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Tuesday, April 5, 2016

Governor Haley Barbour And His Pardons of Dangerous Criminals

     In January 2012, in his last days in office, Haley Barbour, the two-term Republican governor of Mississippi, granted pardons to 208 prisoners. Among those released were inmates who had been convicted of murder, manslaughter, rape, and aggravated assault. Forty-one of those pardoned were behind bars because they had killed someone. Five of the freed men had been working at the governor's mansion as trusties. Two of them had murdered their wives, and another had killed a man during a robbery. These were not white collar criminals, they were dangerous men. And none of them had been pardoned because they had been wrongfully tried, or were innocent.

     News of Barbour's puzzling and disturbing show of clemency to so many violent criminals stunned the families of the people these inmates had victimized. That shock soon turned to outrage. People were asking why convicted murderers were working at the governor's home in the first place, and why Barbour had felt compelled to set so many of them free. Didn't he have any regard for the nature of their crimes, and the feelings of their victims? Southern conservatives were supposed to be tough on criminals. Had this politician lost his mind? Mississippi legislators were now looking into restricting the governor's pardoning powers.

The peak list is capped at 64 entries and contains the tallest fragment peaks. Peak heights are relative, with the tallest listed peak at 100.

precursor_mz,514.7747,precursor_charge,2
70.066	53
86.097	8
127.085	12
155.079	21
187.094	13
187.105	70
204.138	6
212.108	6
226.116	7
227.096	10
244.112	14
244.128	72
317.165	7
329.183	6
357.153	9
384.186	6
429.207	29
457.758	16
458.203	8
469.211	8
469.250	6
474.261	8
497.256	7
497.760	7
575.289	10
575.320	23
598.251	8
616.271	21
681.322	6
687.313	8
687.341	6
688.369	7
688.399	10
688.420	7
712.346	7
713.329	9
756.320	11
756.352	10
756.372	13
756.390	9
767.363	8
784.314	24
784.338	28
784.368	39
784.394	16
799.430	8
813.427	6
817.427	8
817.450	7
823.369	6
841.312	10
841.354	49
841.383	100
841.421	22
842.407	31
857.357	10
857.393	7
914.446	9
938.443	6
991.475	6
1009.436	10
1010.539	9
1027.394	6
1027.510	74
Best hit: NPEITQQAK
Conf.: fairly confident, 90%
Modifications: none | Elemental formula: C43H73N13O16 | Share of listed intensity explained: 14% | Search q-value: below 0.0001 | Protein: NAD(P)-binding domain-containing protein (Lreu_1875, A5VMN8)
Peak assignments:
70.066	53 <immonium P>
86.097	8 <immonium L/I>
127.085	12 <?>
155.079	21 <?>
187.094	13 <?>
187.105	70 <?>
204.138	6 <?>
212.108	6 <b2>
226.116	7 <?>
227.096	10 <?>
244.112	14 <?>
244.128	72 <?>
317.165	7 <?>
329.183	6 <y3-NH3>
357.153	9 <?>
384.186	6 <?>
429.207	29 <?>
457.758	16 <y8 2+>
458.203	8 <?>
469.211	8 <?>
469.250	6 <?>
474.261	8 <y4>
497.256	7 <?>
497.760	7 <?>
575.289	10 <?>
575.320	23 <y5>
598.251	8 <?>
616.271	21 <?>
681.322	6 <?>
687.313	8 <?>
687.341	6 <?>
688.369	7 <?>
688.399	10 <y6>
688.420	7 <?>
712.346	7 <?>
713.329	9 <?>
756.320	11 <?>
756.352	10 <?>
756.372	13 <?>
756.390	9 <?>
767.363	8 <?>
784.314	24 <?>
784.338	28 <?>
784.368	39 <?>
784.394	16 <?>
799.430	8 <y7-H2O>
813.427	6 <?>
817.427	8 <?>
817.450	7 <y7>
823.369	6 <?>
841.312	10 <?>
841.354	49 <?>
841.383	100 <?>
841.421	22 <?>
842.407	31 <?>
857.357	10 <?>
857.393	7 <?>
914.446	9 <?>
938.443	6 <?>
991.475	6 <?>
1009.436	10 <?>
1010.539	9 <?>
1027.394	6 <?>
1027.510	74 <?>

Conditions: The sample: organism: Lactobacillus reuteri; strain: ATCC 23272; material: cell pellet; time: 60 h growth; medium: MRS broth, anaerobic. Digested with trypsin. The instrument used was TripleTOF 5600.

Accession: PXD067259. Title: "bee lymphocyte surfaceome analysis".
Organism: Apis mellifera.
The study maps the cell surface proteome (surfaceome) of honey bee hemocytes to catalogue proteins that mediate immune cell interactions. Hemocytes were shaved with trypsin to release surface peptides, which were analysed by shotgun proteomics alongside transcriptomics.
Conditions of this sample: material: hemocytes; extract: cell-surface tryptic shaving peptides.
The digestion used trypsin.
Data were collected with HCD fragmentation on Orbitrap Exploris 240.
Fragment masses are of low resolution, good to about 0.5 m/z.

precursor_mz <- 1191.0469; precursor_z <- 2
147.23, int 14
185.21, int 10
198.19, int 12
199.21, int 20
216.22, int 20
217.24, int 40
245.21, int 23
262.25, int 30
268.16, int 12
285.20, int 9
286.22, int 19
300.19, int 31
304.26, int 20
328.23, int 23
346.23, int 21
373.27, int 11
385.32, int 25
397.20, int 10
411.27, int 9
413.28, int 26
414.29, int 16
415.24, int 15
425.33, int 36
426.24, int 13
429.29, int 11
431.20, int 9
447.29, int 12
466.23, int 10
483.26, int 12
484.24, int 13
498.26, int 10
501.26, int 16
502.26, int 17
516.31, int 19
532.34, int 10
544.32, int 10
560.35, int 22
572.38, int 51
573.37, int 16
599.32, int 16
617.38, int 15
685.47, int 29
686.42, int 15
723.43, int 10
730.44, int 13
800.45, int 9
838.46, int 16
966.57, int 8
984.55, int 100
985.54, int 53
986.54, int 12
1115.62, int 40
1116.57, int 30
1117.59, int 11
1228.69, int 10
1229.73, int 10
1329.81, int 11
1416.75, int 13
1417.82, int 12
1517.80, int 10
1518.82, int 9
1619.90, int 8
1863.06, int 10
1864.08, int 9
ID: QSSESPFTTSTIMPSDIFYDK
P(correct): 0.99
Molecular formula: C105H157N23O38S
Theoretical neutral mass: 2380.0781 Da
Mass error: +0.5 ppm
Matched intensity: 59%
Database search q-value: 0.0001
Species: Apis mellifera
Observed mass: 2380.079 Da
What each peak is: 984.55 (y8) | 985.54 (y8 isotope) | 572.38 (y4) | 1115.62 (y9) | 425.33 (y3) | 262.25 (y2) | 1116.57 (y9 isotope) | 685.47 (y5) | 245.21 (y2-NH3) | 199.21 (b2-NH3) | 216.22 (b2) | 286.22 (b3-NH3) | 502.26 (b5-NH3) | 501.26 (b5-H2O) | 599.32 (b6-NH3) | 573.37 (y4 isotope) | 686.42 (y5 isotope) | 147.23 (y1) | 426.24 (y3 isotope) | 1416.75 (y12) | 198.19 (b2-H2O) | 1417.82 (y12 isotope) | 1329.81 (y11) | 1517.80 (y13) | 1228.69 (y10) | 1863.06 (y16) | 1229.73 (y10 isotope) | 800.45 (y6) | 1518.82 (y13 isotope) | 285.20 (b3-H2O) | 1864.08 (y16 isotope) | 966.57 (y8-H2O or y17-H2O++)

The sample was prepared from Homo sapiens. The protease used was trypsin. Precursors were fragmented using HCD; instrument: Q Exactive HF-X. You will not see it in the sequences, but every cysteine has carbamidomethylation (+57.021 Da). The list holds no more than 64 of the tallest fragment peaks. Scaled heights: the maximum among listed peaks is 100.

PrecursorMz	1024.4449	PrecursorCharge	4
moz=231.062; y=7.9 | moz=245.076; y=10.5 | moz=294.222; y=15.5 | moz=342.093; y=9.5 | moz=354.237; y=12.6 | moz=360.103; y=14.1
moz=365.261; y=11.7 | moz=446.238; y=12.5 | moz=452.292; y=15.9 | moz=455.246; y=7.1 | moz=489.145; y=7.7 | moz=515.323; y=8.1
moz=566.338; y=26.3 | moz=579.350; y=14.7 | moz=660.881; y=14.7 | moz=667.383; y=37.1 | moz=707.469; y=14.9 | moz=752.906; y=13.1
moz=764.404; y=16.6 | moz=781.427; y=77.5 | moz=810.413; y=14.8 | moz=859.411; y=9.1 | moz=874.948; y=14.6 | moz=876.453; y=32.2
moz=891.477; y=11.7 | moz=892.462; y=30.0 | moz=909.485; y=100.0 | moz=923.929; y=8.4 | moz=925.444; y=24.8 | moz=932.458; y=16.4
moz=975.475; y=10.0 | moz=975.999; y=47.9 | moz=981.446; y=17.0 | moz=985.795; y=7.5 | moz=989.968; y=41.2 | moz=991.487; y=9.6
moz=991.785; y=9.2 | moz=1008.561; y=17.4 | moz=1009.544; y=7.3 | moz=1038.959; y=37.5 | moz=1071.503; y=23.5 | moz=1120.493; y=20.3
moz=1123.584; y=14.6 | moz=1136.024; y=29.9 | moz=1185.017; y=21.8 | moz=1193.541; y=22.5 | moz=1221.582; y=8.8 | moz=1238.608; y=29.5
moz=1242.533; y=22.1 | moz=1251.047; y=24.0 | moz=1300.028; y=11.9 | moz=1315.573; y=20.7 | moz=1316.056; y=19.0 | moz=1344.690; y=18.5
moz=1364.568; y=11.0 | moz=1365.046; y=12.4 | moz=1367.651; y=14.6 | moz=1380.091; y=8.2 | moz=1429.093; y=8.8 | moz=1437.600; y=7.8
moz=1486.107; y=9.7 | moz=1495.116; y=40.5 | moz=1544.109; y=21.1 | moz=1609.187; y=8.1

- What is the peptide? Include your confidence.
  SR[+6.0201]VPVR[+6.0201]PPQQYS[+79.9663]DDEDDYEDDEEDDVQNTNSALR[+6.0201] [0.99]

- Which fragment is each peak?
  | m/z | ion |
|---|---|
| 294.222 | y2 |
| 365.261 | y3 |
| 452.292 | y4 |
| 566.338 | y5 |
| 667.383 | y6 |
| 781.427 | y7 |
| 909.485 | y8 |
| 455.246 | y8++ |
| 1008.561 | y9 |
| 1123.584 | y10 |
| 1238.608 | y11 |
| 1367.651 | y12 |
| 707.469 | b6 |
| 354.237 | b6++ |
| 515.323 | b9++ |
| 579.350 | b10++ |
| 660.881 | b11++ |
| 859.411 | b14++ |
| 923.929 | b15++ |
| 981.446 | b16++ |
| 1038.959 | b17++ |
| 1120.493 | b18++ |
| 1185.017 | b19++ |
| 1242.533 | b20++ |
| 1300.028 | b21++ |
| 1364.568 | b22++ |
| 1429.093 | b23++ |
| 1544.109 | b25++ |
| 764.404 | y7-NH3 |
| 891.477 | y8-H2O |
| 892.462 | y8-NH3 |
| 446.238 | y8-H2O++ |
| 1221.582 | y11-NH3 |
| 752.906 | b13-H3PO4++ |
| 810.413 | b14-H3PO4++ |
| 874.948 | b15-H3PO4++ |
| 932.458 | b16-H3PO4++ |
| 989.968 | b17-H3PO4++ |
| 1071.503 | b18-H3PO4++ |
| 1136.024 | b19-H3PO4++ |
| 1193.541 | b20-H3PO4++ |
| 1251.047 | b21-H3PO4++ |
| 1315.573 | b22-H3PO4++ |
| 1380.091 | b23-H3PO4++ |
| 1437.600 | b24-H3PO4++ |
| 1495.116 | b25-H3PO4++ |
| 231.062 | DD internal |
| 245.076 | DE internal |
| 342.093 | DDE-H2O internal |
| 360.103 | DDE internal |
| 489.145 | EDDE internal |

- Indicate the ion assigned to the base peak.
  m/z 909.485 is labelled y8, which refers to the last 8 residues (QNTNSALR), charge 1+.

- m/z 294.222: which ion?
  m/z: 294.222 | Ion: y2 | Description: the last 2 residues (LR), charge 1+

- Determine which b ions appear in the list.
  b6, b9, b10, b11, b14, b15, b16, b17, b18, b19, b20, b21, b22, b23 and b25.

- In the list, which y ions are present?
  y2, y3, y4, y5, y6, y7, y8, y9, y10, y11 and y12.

One of the inmates Barbour pardoned, David Glenn Gatlin, had good reason to believe he would never walk free. In 1994, a jury found Gatlin, then 23, guilty of murder, aggravated assault, and burglary. Gatlin had walked into the home of his estranged wife and shot her in the head as she held their 6-week-old child. She died on the spot. Gatlin then turned his gun on Randy Walker, and shot him in the head. Walker survived the assault, but is still dealing with the consequences of the head wound.